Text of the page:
What have been your primary influences for this style of farming and food consumption?
First was my grandfather and father. My grandfather was a charter subscriber to Rodale’s Organic Gardening and Farming magazine back in the late 1940s. My father got that decidedly ecological bent from him and I inherited it in due course. You could say our family has always been weird.
In addition, I have many mentors, from Sir Albert Howard’s writings to today’s Allan Savory, founder of Holistic Management and Bill Mollison and Dave Holmgren, founders of permaculture. I grew up as a teenager devouring Mother Earth News in the 1970s but never bought into the socialistic agenda of the hippie era. Instead, our family’s expropriation of a farm in Venezuela in the late 1950s encouraged my libertarian tendencies which still permeate my thinking today.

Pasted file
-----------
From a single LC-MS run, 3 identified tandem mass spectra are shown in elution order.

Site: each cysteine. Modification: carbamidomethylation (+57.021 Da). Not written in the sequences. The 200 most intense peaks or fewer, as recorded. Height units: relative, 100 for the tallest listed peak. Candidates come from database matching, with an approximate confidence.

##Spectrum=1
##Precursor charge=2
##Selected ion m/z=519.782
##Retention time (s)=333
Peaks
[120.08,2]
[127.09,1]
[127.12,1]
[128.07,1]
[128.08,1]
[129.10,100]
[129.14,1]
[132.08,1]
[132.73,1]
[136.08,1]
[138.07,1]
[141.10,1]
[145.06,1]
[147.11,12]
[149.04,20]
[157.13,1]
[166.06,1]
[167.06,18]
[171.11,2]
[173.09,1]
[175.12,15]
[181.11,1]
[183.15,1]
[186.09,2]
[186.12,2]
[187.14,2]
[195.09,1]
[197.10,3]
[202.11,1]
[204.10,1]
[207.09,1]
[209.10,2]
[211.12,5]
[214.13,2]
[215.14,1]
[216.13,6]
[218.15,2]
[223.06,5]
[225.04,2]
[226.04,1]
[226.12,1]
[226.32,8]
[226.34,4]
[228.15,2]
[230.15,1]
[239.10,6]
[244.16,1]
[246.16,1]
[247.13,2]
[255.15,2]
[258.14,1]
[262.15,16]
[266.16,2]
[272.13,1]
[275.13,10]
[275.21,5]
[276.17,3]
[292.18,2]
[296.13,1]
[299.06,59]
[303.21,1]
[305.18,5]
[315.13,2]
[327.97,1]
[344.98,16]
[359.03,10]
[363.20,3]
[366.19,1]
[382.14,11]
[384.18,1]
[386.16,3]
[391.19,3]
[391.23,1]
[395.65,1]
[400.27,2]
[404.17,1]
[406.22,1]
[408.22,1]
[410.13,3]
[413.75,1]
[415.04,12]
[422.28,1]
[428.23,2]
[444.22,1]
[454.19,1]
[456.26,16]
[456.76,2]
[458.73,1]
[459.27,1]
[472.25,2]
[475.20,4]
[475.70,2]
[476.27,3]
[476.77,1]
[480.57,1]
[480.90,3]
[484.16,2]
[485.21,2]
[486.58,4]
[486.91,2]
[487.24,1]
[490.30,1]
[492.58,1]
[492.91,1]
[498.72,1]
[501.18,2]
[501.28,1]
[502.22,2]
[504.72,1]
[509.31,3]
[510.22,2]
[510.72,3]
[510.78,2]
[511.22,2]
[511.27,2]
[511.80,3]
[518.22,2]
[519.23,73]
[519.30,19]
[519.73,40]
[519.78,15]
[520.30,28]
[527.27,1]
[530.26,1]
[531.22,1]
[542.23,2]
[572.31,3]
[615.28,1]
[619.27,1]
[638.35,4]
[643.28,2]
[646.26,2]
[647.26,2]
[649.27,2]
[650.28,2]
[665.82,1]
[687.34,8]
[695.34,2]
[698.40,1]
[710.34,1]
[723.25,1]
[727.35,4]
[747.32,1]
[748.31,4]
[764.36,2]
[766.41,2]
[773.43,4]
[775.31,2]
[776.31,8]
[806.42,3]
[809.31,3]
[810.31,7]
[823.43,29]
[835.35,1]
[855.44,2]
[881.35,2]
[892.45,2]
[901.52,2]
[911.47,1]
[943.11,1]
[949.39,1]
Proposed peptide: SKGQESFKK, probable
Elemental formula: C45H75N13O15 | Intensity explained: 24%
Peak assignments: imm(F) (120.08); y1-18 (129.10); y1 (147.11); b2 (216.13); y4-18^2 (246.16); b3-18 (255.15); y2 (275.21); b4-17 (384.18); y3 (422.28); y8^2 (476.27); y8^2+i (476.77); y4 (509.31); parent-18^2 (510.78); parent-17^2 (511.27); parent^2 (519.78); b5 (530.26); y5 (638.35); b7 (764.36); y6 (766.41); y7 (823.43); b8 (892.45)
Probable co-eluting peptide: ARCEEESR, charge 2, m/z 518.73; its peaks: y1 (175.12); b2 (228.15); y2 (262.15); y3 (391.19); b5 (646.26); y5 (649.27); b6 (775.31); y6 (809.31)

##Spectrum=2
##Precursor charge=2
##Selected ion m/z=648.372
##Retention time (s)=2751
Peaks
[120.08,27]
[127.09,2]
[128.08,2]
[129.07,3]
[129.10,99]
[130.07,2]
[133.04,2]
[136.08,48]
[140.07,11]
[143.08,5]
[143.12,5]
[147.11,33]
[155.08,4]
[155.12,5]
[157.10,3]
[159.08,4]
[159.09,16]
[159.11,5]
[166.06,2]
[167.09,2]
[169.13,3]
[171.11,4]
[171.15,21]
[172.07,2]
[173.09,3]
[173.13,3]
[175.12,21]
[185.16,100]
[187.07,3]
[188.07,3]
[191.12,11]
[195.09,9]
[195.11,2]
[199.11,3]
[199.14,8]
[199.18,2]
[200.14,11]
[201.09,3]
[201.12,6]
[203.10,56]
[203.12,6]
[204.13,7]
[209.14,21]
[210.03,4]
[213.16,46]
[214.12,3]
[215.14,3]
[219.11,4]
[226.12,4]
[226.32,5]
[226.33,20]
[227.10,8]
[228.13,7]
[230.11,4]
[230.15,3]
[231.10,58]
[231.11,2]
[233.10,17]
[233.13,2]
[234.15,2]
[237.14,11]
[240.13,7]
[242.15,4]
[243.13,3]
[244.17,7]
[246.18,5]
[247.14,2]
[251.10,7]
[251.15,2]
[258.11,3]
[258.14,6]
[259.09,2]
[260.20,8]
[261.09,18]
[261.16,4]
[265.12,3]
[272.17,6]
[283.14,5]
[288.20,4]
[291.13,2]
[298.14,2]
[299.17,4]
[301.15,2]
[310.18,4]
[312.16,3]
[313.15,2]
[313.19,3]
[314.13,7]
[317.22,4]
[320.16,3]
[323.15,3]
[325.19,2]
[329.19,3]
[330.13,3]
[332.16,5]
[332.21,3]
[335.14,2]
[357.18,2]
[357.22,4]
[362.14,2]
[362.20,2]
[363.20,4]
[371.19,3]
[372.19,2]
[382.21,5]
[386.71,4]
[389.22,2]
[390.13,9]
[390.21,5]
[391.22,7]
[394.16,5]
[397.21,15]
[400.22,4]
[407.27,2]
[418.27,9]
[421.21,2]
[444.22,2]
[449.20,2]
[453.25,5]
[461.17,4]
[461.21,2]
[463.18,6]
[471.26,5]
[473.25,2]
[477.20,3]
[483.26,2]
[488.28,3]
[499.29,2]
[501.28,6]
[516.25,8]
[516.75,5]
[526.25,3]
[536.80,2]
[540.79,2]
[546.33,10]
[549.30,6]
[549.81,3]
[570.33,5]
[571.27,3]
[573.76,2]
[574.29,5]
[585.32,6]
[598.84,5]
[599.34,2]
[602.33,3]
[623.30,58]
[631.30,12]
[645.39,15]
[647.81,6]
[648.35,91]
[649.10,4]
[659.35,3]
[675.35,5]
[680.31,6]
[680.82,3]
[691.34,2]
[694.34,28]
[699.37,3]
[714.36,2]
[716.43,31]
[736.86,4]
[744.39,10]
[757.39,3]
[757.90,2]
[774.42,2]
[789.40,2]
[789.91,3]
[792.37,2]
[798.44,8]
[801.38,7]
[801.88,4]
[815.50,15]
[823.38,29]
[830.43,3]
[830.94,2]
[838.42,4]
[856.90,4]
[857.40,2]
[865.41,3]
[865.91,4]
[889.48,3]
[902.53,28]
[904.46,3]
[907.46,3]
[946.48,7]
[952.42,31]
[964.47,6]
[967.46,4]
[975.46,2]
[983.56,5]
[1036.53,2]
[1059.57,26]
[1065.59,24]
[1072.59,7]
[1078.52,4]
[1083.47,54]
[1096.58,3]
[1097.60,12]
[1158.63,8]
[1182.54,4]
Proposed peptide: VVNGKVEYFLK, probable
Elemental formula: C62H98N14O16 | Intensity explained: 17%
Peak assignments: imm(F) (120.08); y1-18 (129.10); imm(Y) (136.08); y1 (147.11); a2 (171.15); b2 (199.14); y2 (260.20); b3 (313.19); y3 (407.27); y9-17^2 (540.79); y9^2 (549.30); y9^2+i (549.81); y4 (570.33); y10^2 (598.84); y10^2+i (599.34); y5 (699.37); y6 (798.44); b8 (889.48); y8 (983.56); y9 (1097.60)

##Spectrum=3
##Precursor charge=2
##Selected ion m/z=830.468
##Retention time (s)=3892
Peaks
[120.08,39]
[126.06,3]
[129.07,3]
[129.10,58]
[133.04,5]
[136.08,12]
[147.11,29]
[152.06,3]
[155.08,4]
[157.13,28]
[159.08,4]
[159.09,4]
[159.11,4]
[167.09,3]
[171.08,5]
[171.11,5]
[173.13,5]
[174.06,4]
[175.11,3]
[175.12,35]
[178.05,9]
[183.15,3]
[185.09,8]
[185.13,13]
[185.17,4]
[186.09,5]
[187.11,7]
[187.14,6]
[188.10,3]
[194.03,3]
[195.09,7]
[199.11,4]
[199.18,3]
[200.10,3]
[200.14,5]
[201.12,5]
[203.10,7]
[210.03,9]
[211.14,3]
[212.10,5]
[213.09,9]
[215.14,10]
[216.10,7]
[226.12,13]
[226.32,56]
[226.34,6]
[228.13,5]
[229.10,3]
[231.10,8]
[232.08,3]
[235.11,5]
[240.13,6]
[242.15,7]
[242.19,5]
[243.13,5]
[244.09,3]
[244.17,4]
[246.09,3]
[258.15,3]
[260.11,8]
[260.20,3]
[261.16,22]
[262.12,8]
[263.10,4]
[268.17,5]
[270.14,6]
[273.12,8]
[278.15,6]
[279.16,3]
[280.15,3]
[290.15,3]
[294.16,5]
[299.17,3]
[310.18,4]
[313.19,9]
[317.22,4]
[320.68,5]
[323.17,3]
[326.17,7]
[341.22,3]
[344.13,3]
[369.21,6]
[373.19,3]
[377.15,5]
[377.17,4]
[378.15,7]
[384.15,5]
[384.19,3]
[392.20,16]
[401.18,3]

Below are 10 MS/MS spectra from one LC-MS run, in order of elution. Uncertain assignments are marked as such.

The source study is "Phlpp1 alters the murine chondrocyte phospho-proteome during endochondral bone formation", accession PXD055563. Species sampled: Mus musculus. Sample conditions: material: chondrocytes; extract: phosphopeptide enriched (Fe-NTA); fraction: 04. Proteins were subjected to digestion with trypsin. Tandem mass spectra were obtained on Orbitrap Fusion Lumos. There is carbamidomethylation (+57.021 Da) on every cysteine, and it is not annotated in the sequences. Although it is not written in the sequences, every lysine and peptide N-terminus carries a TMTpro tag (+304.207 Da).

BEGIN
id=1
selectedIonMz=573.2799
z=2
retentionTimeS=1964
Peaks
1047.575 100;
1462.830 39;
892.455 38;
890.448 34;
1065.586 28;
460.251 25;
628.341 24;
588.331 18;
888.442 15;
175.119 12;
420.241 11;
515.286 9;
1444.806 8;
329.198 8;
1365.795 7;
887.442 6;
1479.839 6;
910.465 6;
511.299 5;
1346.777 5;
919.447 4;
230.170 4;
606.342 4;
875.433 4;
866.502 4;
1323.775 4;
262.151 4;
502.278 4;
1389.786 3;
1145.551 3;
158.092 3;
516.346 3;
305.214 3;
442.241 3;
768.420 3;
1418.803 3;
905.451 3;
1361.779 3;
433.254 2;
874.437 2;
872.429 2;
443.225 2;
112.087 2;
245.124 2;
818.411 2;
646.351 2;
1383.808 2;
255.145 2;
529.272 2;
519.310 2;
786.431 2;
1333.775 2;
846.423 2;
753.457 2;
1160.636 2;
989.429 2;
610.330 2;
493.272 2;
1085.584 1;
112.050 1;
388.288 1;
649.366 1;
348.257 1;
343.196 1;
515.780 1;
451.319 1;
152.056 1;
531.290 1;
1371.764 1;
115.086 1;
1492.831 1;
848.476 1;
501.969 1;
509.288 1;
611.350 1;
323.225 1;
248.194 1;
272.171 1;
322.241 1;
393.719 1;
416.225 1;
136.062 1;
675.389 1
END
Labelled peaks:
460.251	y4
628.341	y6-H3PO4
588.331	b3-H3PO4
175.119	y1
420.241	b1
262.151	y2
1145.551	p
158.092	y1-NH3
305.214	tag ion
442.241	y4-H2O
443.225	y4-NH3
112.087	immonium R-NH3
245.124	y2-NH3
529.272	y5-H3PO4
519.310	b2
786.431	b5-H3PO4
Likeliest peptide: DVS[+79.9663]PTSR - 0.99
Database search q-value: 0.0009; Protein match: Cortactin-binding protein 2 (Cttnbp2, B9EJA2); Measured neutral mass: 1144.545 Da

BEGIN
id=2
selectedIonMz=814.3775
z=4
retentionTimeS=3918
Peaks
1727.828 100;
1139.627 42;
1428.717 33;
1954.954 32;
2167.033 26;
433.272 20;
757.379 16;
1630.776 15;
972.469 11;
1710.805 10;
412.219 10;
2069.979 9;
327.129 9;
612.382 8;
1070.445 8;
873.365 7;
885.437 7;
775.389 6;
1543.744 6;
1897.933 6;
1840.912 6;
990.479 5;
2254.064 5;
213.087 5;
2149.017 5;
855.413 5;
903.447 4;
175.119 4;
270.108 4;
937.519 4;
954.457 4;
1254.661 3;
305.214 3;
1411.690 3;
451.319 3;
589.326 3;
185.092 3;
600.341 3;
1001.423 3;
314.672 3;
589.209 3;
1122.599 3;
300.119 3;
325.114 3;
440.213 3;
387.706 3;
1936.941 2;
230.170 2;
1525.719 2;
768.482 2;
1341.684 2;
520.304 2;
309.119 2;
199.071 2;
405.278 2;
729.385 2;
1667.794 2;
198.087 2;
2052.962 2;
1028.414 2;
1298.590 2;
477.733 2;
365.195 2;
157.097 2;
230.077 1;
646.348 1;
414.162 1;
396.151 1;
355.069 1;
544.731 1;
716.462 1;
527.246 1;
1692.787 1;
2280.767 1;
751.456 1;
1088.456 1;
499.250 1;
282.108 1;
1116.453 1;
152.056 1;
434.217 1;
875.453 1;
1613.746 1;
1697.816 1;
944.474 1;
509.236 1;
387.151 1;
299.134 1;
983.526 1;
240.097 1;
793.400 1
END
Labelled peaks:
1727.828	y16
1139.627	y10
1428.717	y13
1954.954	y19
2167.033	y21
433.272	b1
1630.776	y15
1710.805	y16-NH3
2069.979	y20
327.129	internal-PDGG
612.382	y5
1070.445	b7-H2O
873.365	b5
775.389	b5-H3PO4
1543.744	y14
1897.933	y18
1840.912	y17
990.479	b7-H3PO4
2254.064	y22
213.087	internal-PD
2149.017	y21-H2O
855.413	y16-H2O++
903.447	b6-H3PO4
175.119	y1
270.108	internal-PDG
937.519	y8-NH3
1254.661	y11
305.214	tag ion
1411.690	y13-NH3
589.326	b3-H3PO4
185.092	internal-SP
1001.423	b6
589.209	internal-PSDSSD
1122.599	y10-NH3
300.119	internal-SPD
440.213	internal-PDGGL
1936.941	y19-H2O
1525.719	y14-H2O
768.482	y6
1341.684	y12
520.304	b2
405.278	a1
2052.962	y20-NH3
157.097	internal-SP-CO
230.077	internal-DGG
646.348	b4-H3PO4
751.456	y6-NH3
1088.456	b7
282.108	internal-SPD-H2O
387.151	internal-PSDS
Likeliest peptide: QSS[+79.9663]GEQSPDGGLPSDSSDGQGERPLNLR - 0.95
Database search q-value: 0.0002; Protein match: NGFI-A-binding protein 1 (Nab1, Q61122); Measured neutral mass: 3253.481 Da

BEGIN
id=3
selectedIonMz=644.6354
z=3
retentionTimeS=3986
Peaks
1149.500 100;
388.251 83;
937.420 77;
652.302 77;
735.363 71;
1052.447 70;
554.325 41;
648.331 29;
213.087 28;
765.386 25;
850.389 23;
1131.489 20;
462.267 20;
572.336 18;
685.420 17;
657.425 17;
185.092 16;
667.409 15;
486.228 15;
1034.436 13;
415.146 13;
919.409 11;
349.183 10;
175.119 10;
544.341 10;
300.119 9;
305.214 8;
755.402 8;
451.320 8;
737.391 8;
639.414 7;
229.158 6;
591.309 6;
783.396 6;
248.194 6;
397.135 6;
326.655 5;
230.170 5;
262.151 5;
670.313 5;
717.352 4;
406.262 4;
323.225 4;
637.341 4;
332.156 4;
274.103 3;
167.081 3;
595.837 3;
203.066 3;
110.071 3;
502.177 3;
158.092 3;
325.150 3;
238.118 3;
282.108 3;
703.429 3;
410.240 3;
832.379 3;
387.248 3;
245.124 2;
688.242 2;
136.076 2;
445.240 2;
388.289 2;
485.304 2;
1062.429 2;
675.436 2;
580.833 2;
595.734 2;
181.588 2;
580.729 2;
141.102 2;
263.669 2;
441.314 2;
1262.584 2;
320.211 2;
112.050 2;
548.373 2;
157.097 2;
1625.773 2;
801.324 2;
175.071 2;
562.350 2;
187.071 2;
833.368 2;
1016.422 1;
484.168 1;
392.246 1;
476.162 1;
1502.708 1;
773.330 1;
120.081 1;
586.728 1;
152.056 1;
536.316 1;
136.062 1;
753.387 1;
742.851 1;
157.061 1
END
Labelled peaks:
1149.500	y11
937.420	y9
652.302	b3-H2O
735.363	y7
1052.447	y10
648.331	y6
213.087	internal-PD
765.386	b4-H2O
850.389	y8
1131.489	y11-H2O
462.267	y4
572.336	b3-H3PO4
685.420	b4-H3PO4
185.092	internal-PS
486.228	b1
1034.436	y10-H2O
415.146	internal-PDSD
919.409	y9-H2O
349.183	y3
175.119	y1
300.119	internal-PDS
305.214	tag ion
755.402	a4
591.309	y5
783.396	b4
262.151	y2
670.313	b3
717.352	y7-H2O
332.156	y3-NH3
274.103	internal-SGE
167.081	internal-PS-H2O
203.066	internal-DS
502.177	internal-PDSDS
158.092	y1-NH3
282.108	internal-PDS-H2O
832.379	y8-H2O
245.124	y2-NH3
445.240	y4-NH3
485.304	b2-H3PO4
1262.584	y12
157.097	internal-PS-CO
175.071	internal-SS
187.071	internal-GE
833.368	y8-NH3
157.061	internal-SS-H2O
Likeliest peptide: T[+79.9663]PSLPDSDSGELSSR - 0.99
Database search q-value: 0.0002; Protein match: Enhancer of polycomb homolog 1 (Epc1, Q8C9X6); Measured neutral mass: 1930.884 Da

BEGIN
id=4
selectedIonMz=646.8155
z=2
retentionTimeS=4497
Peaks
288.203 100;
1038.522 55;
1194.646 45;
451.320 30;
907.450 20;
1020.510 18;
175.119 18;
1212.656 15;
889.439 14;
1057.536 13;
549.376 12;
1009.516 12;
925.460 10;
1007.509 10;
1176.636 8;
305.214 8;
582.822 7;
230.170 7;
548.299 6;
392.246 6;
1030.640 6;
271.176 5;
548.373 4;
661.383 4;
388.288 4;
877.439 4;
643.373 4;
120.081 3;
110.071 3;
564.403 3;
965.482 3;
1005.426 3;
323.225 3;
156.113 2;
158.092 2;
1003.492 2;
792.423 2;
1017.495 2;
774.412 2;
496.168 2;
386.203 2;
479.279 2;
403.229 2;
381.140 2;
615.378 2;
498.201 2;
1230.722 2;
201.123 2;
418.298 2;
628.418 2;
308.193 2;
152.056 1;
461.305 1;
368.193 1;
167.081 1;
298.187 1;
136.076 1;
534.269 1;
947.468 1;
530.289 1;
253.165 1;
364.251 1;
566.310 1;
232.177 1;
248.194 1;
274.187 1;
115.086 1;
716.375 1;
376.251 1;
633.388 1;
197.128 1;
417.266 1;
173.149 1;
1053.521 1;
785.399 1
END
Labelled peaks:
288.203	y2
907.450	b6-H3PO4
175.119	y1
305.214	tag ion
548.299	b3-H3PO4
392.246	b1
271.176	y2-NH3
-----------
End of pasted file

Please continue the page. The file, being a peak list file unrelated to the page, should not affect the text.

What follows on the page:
As a Christian, I view creation stewardship as a fundamental mandate, a life responsibility. The earth is not mine, but it’s mine to handle, like a caretaker, and leave better than I found it. That is such a basic Biblical principle that it’s hard to converse with many in the religious right camp who view raping and pillaging the earth as if it’s some sort of religious mandate.
Your focus seems to be on producing sustainable food, is that accurate? If so, what is meant by sustainable? What all does it include?
We must go beyond sustainable to regenerative. We’ve done too much destruction to just hold onto what we have; we must heal what has been lost. If you’re going the wrong way down the road, you don’t really change things by slowing down how fast you’re going the wrong way. You have to turn around.